National Bullying Prevention Month

National Bullying Prevention Month is a campaign in the United States founded in 2006 by PACER’s National Bullying Prevention Center.[1] The campaign is held during the month of October and unites communities nationwide to educate and raise awareness of bullying prevention. Traditionally held the first week in October, the event was expanded in 2010 to include activities, education, and awareness building for the entire month. National Bullying Prevention Month is recognized in communities across the United States, with hundreds of schools and organizations signing on as partners. Facebook,[2] CNN[3] and Yahoo! Kids[4] have supported the month through media outreach and dissemination.

 

 

Learn more: https://en.wikipedia.org/

 

 

10 Tips to Help Stop Bullying

While generations before us may have shrugged off bullying as a part of life, we know that its effects are serious. No one at any age should be the target of repeated unwanted aggression, but school-aged children are most vulnerable. Bullies are powerful, or so they seem to the victims. Bullies use their physical strength or privy knowledge or even their social status to bring harm to others. Chronic behaviors such as threatening others, physically or verbally attacking others, spreading rumors, and excluding individuals from a group are commonly displayed by bullies. Such abuse has long-term effects on young victims. These effects include having low self-esteem, living in isolation, dropping out of school, experiencing health problems, and even committing suicide. Those who bully others face long-term effects, as well. Bullies can be more likely to abuse substances.

 

Read more:  https://www.raymondgeddes.com/10-tips-to-help-stop-bullying

Courtesy of: GEDDES School Supplies

Cyberbullying facts and statistics for 2016-2018

All technology these days produces both good results and notable consequences. The internet is increasingly a perfect case study for this idea. While better connecting the world and democratizing information, the internet has also allowed individuals to hide behind masks of anonymity. The “faceless evil” of the internet is a growing threat for teens, specifically when it comes cyberbullying. Despite a more recent ramping up of awareness campaigns, cyberbullying facts and statistics indicate the problem is not going away anytime soon.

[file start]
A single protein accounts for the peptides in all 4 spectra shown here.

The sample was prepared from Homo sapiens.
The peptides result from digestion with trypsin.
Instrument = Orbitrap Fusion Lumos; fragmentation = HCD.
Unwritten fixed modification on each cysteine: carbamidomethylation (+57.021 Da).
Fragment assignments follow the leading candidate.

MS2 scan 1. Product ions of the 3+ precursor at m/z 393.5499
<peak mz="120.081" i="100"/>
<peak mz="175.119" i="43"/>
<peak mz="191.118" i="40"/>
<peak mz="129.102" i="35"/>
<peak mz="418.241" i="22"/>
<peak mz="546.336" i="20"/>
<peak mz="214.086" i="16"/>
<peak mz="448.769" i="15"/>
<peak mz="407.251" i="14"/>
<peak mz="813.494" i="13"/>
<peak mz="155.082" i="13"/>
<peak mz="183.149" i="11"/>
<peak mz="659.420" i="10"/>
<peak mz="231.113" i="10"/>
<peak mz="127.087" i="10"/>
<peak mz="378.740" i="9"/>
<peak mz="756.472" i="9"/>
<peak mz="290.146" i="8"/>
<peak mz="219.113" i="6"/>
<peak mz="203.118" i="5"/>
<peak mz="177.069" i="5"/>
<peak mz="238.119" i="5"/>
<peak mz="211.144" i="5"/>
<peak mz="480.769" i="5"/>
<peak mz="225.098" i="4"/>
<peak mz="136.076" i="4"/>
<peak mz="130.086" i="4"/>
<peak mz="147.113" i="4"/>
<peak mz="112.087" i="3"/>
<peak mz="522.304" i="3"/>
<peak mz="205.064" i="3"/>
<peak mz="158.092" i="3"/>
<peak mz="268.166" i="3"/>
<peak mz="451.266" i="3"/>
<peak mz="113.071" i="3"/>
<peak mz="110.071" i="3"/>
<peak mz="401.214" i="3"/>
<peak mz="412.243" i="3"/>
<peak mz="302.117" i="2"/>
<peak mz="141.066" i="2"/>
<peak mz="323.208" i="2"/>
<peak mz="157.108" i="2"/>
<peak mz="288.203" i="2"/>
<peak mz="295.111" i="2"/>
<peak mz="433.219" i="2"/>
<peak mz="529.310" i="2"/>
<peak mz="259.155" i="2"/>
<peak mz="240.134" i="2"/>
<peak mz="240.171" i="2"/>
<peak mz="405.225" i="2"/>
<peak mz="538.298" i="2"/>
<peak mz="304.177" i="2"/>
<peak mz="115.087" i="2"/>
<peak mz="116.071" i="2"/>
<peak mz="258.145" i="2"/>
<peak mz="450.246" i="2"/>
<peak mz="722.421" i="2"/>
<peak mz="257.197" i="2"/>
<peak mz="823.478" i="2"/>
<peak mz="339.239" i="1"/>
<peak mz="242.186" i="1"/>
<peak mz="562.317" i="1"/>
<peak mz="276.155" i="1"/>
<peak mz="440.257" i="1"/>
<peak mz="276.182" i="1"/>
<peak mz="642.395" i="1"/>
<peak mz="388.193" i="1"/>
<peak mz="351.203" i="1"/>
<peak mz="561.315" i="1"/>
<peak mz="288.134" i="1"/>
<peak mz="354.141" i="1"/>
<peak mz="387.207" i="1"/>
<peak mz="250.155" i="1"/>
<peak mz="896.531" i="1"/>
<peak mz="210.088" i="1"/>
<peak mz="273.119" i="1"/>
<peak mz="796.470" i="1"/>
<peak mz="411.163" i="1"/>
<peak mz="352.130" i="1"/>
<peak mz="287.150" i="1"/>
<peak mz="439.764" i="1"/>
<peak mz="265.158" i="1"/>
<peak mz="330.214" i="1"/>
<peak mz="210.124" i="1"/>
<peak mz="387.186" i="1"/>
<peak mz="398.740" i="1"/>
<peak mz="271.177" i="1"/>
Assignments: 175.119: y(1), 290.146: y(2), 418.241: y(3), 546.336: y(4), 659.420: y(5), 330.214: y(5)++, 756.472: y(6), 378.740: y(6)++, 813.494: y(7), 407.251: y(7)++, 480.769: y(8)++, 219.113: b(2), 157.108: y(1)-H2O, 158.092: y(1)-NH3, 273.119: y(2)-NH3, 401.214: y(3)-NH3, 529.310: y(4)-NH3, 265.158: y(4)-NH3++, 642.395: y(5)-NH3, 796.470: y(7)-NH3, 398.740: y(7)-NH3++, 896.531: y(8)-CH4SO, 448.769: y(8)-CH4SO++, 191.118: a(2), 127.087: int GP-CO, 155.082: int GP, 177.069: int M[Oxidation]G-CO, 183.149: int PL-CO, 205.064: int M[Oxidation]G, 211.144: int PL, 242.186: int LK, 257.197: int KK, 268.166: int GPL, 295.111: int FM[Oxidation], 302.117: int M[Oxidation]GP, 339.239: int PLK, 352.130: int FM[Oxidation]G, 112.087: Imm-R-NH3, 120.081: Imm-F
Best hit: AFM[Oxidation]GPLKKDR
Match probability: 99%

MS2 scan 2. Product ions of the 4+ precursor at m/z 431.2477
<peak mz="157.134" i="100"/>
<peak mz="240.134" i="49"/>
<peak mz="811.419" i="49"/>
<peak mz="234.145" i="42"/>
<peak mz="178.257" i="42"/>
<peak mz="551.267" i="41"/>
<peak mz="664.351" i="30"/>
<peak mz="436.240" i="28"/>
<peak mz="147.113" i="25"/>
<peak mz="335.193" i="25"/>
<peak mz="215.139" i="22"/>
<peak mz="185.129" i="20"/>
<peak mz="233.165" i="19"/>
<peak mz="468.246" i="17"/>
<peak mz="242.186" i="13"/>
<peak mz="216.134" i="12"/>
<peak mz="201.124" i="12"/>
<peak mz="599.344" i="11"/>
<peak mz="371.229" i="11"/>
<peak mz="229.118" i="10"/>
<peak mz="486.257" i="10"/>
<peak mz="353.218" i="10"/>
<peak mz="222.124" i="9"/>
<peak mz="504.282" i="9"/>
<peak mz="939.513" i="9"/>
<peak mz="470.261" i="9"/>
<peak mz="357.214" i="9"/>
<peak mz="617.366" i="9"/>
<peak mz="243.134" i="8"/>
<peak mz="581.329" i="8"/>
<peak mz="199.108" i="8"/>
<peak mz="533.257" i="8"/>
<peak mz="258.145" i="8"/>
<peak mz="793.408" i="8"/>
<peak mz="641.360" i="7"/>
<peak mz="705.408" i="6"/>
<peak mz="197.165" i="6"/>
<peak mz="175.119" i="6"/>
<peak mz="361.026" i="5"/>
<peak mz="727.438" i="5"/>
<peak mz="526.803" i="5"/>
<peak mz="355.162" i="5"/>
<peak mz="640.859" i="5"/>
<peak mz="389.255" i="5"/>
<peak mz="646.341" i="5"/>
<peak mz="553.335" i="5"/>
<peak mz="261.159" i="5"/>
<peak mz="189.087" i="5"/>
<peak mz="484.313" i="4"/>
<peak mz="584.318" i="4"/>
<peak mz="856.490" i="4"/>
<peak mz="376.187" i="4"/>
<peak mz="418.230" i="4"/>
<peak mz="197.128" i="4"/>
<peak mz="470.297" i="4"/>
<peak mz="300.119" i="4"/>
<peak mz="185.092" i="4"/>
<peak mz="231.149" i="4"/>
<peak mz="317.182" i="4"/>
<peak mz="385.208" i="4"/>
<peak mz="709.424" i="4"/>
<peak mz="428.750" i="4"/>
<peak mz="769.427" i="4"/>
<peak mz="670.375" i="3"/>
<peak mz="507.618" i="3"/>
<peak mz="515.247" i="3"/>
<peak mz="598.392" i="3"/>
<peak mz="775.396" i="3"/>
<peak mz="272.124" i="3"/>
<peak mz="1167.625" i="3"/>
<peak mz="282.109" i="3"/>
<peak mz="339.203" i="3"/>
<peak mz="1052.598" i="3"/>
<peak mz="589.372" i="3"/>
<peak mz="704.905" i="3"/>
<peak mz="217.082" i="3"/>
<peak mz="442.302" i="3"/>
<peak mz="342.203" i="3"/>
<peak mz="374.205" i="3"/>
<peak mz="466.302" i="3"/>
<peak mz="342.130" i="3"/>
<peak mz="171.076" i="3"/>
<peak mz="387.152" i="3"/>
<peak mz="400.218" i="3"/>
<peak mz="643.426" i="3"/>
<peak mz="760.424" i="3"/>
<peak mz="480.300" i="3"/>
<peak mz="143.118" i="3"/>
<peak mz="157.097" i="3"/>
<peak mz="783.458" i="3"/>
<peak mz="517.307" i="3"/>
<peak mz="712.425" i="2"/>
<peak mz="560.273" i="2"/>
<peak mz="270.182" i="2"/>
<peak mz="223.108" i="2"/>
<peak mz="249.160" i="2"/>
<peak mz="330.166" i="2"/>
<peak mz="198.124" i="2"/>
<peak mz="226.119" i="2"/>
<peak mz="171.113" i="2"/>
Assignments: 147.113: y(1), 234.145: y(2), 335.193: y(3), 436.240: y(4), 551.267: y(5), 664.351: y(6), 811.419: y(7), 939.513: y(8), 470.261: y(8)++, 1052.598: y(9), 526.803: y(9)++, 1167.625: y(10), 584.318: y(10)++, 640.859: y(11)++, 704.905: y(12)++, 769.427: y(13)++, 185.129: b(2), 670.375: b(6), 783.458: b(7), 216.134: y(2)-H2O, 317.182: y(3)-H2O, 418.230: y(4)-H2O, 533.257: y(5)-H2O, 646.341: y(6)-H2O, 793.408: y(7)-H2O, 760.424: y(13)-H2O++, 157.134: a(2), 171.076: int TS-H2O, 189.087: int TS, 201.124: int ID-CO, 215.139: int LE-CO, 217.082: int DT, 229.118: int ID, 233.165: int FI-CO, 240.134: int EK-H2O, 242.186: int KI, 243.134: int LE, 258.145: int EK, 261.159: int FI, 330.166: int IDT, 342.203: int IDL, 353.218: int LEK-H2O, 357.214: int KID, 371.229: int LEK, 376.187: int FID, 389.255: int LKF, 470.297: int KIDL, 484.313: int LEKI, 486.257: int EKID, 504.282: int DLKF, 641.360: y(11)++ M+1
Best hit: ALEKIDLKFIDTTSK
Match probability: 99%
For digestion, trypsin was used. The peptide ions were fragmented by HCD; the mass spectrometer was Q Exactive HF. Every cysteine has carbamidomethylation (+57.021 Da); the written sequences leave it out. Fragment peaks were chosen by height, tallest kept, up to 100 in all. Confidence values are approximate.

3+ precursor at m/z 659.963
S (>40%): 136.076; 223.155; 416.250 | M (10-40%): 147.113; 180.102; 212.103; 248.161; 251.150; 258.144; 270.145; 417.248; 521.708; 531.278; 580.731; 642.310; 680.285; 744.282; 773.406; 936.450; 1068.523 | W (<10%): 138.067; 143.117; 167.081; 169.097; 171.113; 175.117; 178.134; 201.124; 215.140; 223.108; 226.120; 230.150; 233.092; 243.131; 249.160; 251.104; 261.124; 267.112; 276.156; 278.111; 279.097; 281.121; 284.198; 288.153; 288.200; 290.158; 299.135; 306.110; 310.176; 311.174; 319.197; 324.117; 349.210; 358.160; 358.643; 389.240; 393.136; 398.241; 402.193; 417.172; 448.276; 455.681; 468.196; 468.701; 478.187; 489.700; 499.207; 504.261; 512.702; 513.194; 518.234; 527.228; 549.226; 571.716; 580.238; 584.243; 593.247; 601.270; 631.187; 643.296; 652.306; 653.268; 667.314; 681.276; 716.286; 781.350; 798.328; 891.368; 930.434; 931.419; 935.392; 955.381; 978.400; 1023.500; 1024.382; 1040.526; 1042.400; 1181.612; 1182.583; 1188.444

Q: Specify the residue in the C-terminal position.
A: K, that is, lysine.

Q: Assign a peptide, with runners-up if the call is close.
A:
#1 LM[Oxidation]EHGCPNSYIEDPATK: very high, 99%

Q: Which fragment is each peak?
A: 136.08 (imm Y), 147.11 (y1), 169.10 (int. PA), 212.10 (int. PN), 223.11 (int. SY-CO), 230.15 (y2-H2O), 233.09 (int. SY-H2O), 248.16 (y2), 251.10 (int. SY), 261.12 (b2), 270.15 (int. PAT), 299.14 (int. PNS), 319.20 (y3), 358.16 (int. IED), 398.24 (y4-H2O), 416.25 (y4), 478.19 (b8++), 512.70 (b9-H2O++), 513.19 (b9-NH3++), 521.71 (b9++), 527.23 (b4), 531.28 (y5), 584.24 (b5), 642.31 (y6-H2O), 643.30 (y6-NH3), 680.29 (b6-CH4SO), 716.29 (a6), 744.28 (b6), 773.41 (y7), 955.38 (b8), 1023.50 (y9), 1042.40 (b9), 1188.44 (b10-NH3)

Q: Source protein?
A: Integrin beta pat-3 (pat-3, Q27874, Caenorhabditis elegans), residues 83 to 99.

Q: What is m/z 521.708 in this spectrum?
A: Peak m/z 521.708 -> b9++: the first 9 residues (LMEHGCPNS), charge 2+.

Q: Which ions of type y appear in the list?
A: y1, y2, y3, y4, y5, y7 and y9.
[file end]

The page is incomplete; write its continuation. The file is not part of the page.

Recent statistics show steady growth in cyberbullying

2007 Pew Research study found 32 percent of teens have been victims of some type of cyberbullying. Nearly a decade later, a 2016 study by the Cyberbullying Research Center found those numbers were almost unchanged. By 2016, just under 34 percent of teens reported they were victims of cyberbullying. Meanwhile, the National Crime Prevention Council puts that number much higher, at 43 percent.

Read more at: https://www.comparitech.com

Published by Sam Cook on May 25, 2018

Australian Schools: National Day of Action Against Bullying

Take a Stand Together on the National Day of Action Against Bullying and Violence 2018

Friday the 16th of March is 2018 National Day of Action Against Bullying and Violence. This is a day for school communities to take a stand together, and demonstrate their commitment to creating a safe and supportive environment for all students.

See how they do it in Australia:  https://bullyingnoway.gov.au/NationalDay

Pre-Teens Arrested for Cyberbullying Before Girl’s Suicide

Two 12-year-olds in Florida were arrested for cyberbullying in connection with the death of a middle school student who police say hanged herself two weeks ago.

By JASON DEAREN, Associated Press

Two 12-year-olds in Florida were arrested for cyberbullying in connection with the death of a middle-school student who police say hanged herself two weeks ago.

The circumstances around the death of 12-year-old Gabriella Green on Jan. 10 led to the arrests of the two Surfside Middle School students, Panama City Beach officials said in a news release Monday.